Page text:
US Does Not Want to See Military Operations in Northwest Syria 

A Türkiye-backed Syrian fighter sits at a position on the outskirts of the town of Marea, in the northern Aleppo countryside, along the frontline with areas held by the SDF, on December 6, 2022. (AFP)
A Türkiye-backed Syrian fighter sits at a position on the outskirts of the town of Marea, in the northern Aleppo countryside, along the frontline with areas held by the SDF, on December 6, 2022. (AFP)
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US Does Not Want to See Military Operations in Northwest Syria 

A Türkiye-backed Syrian fighter sits at a position on the outskirts of the town of Marea, in the northern Aleppo countryside, along the frontline with areas held by the SDF, on December 6, 2022. (AFP)
A Türkiye-backed Syrian fighter sits at a position on the outskirts of the town of Marea, in the northern Aleppo countryside, along the frontline with areas held by the SDF, on December 6, 2022. (AFP)

The United States does not want Türkiye to pursue military attacks in northwest Syria, even if it recognizes Türkiye’s right to defend itself, White House national security spokesman John Kirby said on Wednesday. 

Türkiye has ramped up its shelling and air strikes on northern Syria in recent weeks and has said it is preparing for a possible ground invasion against Syrian Kurdish fighters that it dubs terrorists but who make up the bulk of the US-backed Syrian Democratic Forces (SDF). 

"We don't want to see military operations conducted in northwest Syria that are going to put civilians at greater risk than they already are, put in peril our troops and our personnel in Syria, or our counter ISIS mission," Kirby told reporters. 

The SDF, which helped defeat ISIS in Syria, said on Friday it had stopped all joint counterterrorism operations with the United States and other allies as a result of Turkish bombardment on its area of control. 

The US military has confirmed the pause in operations. 

The SDF has long warned that fighting off a new Turkish incursion would divert resources from protecting a prison holding ISIS fighters or fighting ISIS sleeper cells still waging hit-and-run attacks in Syria. 

The Turkish bombardment, using both long-range weapons and air strikes, has frustrated its NATO ally Washington. 

The United States recognizes that Türkiye has a right to defend itself, especially against terrorism, Kirby said. 

"We recognize the threat that the Turkish people are under, but we don't believe that ... this idea of military operations in northwest Syria is the best way to get at that threat," he said. 



Yemen’s Central Bank Tightens Grip on Foreign Transfers

Yemen’s Central Bank. (Government media)
Yemen’s Central Bank. (Government media)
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Yemen’s Central Bank Tightens Grip on Foreign Transfers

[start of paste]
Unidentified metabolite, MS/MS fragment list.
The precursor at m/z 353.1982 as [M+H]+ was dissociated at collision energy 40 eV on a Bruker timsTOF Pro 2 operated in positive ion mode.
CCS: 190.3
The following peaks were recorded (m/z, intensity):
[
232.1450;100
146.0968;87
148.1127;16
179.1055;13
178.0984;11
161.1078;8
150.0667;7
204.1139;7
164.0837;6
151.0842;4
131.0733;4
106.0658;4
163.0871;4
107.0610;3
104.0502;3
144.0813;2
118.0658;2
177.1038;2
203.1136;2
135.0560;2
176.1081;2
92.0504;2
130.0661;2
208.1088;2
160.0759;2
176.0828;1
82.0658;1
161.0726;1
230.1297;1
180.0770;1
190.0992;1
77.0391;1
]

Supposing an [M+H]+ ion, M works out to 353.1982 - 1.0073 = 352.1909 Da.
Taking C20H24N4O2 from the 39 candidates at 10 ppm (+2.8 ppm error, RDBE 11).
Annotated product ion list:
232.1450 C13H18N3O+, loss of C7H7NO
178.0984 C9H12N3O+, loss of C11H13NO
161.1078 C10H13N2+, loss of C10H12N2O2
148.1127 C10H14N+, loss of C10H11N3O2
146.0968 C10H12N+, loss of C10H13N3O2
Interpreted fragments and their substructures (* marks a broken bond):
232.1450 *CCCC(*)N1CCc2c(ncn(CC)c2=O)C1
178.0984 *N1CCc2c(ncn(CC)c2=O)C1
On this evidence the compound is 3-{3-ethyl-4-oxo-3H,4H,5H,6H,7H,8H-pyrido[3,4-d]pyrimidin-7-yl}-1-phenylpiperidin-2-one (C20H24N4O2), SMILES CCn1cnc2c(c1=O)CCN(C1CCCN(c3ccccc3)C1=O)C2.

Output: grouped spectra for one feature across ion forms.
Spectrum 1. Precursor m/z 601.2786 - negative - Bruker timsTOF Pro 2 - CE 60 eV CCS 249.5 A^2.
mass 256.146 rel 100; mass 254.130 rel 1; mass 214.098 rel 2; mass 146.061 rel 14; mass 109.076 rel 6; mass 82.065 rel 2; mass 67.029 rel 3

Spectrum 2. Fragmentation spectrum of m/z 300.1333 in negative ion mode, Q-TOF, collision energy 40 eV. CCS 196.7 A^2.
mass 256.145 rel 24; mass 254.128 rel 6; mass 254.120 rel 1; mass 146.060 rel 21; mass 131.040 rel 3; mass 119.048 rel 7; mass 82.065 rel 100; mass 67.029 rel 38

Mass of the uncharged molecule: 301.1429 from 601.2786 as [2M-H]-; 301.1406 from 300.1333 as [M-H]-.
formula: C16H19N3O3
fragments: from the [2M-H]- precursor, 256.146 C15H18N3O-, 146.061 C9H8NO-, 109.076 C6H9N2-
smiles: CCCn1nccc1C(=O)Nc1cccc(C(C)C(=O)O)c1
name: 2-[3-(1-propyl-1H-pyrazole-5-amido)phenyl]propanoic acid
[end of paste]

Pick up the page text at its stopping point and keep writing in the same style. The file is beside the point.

Yemen’s Central Bank. (Government media)
Yemen’s Central Bank. (Government media)

Yemen’s Central Bank, based in Aden, the interim capital, has tightened its grip on foreign money transfers, requiring all transactions to go through approved banks and exchange companies.

Banks and exchange companies must operate mainly from Aden and grant local entities permission to handle transactions. Moreover, they must deliver remittances in the received currency without converting unless the client requests otherwise.

This step aims to better regulate financial flows amidst Yemen’s challenging economic situation.

The decision strengthens the Central Bank’s control in Aden by requiring all banks and exchange companies in Houthi-held areas to get approval before conducting transactions.

It also ensures that transfers are made in the original currency, unlike what the Houthis are doing now, withholding transfers in US dollars. This comes just two days before the deadline for banks to move their main offices from Houthi-controlled Sanaa to the interim capital.

According to Yemeni financial expert Wahid Al-Fudai, the Central Bank’s decision aims to regulate international money transfers through remittance companies and tighten control over them.

Al-Fudai sees this decision as part of the bank’s efforts to regulate banks and exchange companies according to local laws, serving the public interest, and keeping up with global trends.

He explained to Asharq Al-Awsat that the Central Bank had previously issued instructions regarding financial networks, emphasizing the need for its oversight over external transfers.

He stressed that only qualified and licensed institutions are allowed to conduct these transfers, meeting all requirements for compliance with international standards, especially in combating money laundering and terrorism financing.

Al-Fudai highlighted the importance of this step, especially with the Iran-backed Houthi militias now labeled as a terrorist organization by the United States and Australia, which could lead to further complications requiring the Central Bank’s attention.